Don’t get me wrong. I love Miggy. He’s a great player, the best hitting shortstop playing the game today. But trading him will make the team better in the long run. Otherwise, the Birds will continue to muddle through season after season, never quite reaching mediocrity and always holding out hope that a couple free agents will turn things around.

The addiction to free agency is tough to break. Even The Sun’s Peter Schmuck, usually a voice of reason,
can’t give it up:
“I still believe that if the Orioles sink into the American League East cellar or fall 15 games under .500 in the next couple of weeks, they must consider moving Tejada ... or commit to a huge increase in payroll that will result from the kind of free-agent spending spree necessary to get them back in contention next season.”
You can’t spend your way to the top. Did the 1998-2000 Orioles teach us nothing?
Trade Miggy now.

Tuesday, July 25, 2006

"O"dds and Ends: Current Events Produce O's Nostalgia

Floyd & Beltran join Larry Sheets & Jim Dwyer on all-time list
On July 16, the New York Mets hit two grand slams in one inning, the first by Cliff Floyd and the second by Carlos Beltran. The all-time list of MLB teammates to hit grand slams in the same inning includes Larry Sheets and Jim Dwyer, who did so on August 6, 1986 against the Texas Rangers.

List of grand slams in the same inning

Long minor-league game brings to mind 33-inning Rochester contest
On July 20, a New York-Penn League game went on for 26 innings. It was one of the longest pro baseball games in history. The longest game was between the Rochester Red Wings and the Pawtucket Red Sox and featured Cal Ripken Jr., Wade Boggs, and Floyd Rayford.

“I've been watching for the bunt for 23 innings now."

--Rochester third baseman Cal Ripken Jr., wearily replying to relief pitcher Jim Umbarger's instruction

Rochester-Pawtucket game
Rochester-Pawtucket 2
New York Times article about longest minor-league game

Remembering the O’s-Red Sox trade deadline deal: Boddicker for Schilling and Brady
“Several analysts cite a 1988 trade between the contending Red Sox and then-woebegone Orioles as a shining example. The Sox, in the midst of a tight AL East race, picked up veteran Mike Boddicker in exchange for prospects Curt Schilling and Brady Anderson. Anderson and Schilling, though a few years away from realizing their potential, in time proved to be excellent players; the Orioles, going nowhere, had time to wait for that to happen (at least in the case of Anderson, as they sent away Schilling in a misguided trade later). Meanwhile, Boddicker provided immediate help to Boston’s problematic rotation, helping them to eke out a division title.”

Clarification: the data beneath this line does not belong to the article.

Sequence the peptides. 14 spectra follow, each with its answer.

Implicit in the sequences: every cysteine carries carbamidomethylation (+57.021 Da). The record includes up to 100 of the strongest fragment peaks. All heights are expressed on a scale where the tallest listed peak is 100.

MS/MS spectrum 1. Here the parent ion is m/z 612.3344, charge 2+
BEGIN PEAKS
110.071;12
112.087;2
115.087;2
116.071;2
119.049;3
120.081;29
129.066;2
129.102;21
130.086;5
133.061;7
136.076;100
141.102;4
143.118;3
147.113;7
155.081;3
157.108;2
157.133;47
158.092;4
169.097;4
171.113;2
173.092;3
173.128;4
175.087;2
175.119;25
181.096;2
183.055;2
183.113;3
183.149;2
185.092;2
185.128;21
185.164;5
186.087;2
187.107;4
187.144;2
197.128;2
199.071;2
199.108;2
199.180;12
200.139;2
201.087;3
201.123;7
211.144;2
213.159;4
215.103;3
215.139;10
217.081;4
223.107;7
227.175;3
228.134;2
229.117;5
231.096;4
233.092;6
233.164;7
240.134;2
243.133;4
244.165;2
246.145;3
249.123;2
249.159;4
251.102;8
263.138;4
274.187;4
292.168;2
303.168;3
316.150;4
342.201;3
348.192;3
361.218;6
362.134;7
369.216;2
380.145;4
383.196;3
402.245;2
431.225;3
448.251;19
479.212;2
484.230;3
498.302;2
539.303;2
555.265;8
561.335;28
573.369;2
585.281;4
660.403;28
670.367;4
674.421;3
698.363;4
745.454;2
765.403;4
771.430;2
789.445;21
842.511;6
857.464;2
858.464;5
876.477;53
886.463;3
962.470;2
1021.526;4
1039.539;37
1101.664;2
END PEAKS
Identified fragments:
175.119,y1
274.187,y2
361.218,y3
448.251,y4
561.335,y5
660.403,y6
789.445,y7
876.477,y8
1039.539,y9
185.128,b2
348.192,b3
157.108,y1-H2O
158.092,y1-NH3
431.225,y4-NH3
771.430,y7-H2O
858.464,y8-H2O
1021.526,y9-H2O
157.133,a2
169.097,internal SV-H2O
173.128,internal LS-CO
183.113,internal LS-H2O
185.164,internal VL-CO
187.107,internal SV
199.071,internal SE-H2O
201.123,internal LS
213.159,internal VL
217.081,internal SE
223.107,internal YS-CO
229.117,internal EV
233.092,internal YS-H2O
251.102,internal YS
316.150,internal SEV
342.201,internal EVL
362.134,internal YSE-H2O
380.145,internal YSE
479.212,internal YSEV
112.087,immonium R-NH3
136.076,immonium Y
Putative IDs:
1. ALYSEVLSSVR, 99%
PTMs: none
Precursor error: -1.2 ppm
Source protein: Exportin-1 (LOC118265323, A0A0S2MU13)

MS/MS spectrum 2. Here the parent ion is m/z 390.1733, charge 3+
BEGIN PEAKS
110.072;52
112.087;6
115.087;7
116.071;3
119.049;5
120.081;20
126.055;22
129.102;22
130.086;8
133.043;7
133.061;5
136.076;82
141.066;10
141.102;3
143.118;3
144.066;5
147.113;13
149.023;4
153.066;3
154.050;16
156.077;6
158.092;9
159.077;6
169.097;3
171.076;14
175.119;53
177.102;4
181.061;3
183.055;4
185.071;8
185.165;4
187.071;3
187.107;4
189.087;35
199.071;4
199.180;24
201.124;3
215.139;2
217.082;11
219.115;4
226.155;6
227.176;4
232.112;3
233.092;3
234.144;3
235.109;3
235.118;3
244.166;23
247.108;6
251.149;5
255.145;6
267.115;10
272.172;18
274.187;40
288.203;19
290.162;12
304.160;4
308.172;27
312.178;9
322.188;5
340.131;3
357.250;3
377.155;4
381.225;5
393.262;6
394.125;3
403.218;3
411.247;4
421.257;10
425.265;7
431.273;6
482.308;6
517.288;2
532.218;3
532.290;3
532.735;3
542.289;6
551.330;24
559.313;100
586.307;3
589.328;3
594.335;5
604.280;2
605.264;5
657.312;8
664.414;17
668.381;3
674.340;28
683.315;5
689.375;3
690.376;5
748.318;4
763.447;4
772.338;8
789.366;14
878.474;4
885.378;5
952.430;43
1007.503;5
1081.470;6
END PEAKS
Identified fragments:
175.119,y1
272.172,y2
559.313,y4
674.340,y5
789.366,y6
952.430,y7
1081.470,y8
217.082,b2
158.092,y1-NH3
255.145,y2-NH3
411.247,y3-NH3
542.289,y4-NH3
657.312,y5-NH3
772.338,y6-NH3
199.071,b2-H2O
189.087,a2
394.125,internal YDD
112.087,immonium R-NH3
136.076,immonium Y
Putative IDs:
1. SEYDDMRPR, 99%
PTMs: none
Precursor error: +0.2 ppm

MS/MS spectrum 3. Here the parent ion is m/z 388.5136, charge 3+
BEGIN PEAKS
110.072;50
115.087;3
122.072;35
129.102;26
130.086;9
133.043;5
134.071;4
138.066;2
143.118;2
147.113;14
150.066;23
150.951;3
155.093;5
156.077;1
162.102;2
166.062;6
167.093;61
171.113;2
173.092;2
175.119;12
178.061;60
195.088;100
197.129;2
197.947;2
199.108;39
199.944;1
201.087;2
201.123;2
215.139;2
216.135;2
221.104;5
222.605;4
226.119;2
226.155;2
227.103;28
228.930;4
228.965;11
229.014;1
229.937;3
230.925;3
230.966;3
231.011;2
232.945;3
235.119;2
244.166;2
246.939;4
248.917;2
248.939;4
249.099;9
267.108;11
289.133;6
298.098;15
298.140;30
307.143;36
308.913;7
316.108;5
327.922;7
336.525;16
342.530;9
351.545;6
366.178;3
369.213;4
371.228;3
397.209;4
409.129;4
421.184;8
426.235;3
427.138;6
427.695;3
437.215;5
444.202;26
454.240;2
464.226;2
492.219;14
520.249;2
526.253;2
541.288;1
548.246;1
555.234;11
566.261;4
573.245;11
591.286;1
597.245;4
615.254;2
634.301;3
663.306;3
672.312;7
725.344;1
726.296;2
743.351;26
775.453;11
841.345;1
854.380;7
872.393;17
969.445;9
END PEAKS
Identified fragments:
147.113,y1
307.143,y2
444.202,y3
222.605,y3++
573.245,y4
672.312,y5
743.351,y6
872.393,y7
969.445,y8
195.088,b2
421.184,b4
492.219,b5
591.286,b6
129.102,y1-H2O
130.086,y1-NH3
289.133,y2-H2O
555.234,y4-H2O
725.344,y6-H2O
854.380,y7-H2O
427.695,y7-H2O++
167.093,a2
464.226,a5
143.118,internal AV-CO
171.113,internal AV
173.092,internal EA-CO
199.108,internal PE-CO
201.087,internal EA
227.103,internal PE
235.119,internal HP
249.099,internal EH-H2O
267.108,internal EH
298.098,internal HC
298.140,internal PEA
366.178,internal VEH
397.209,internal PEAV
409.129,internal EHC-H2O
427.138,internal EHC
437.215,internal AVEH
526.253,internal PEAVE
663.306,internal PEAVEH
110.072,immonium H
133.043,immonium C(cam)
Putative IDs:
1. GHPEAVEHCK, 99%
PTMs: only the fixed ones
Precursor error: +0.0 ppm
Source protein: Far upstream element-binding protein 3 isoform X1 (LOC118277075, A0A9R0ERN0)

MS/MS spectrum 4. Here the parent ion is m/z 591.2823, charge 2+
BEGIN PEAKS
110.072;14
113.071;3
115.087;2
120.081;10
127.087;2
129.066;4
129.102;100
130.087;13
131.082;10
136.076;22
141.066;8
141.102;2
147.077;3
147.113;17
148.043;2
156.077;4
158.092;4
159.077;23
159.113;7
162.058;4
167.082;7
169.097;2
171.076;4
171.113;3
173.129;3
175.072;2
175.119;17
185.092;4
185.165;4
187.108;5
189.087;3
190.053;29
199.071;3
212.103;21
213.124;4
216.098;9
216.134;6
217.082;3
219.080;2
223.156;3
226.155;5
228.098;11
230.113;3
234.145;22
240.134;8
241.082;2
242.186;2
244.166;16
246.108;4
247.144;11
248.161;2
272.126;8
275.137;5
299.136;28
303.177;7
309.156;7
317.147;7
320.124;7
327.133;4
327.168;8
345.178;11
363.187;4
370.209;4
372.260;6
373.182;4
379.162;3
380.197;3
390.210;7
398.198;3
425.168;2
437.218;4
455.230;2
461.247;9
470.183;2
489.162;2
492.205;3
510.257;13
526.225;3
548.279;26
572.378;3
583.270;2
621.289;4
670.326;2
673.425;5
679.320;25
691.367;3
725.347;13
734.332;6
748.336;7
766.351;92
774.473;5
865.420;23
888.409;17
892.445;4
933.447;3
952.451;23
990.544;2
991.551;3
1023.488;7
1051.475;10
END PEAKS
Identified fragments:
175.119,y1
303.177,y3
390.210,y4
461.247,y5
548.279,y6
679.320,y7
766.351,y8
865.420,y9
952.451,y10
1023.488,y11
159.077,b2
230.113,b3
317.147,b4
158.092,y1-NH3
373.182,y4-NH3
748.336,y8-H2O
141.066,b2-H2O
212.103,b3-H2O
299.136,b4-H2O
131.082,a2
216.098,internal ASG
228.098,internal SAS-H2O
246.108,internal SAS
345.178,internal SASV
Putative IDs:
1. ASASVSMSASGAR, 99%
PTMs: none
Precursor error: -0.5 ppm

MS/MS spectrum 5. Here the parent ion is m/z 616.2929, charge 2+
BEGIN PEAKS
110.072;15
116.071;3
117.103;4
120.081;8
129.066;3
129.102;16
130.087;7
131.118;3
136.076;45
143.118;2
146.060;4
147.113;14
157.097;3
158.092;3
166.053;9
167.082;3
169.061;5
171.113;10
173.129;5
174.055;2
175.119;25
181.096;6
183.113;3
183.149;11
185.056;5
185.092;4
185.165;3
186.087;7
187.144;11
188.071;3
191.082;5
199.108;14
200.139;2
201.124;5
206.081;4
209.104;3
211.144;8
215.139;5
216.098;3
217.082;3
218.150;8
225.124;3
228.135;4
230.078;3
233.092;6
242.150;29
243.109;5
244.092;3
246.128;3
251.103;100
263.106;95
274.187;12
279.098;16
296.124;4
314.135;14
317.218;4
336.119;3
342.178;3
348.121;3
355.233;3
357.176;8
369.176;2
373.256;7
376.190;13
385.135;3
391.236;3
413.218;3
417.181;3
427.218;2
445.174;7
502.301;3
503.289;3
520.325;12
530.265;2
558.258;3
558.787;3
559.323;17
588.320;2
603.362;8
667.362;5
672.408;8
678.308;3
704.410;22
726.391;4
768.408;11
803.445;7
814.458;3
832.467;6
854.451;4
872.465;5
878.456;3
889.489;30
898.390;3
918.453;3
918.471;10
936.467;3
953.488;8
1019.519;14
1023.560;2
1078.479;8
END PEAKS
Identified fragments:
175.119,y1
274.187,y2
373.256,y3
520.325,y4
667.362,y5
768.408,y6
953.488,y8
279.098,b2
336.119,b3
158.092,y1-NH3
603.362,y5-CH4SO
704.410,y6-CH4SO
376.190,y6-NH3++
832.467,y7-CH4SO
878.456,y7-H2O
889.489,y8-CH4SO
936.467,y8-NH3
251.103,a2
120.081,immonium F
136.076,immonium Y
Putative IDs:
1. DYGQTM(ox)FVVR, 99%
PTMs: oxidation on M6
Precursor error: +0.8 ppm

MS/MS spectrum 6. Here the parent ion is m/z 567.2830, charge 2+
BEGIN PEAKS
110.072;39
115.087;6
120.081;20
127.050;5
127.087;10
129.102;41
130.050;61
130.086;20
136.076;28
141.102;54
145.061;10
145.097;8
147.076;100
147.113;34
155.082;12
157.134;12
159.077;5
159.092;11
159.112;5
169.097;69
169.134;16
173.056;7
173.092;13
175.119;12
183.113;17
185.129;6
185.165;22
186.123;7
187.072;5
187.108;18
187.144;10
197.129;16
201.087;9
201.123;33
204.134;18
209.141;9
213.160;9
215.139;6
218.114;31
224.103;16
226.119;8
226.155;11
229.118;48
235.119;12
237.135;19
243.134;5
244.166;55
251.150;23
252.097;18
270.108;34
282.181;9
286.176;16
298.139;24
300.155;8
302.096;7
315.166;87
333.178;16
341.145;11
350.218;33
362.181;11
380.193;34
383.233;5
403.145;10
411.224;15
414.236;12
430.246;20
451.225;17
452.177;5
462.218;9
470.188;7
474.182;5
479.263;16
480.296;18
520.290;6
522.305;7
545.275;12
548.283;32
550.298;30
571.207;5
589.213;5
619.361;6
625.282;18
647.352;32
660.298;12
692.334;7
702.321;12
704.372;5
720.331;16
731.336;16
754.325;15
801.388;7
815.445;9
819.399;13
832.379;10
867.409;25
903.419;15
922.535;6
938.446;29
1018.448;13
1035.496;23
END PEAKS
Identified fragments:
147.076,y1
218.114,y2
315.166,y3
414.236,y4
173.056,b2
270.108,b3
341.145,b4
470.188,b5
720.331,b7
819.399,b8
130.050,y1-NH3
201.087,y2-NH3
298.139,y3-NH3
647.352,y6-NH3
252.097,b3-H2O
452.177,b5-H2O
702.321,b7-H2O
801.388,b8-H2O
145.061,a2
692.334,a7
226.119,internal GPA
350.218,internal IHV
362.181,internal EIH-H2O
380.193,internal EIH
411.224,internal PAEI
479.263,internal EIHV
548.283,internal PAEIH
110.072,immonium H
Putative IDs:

Trade deadline story

In Cal’s shadow; Minor league manager never got call to replace Ripken
A fun story about the new manager of the Triple-A Iowa Cubs, Bobby Dickerson. Dickerson toiled in the minors while Cal stayed the course for the Birds.

“While Cal Ripken Jr. crafted an historic streak forged by iron-clad longevity, Bobby Dickerson waited.

And waited.

And waited.

The Iowa Cubs' interim manager toiled among a multitude of minor-league middle infielders in the Baltimore Orioles' system, biding time as the timeless Ripken ground his name into major-league annals with 2,632 consecutive games played from 1982-1998.

’I'm one of the 13 shortstops Cal Ripken retired,’ said Dickerson, who managed his second Iowa Cubs game Thursday - a 6-2 loss to Oklahoma at Principal Park - after Mike Quade was summoned to Chicago to replace third-base coach Chris Speier.”

Iowa Cubs article

B-Rob in North Carolina Baseball Hall of Fame
When someone tells you about Brian Roberts’ years at Carolina, ask the person which one they're talking about. Roberts played for both the North Carolina Tar Heels and the South Carolina Gamecocks; he transferred to South Carolina when his father took over as the coach there.

“College and pro jerseys hang in the museum as well. In one display case sits signed jerseys of [Trot] Nixon and Baltimore Orioles second baseman Brian Roberts. In between all the displays, visitors can take a look at the six steps in making a baseball bat, all the way from the raw timber to the lacquer finish.”

North Carolina Baseball Hall of Fame

You say you want a Revolution?; New minor-league team to serve up a heaping plate of O’s nostalgia in August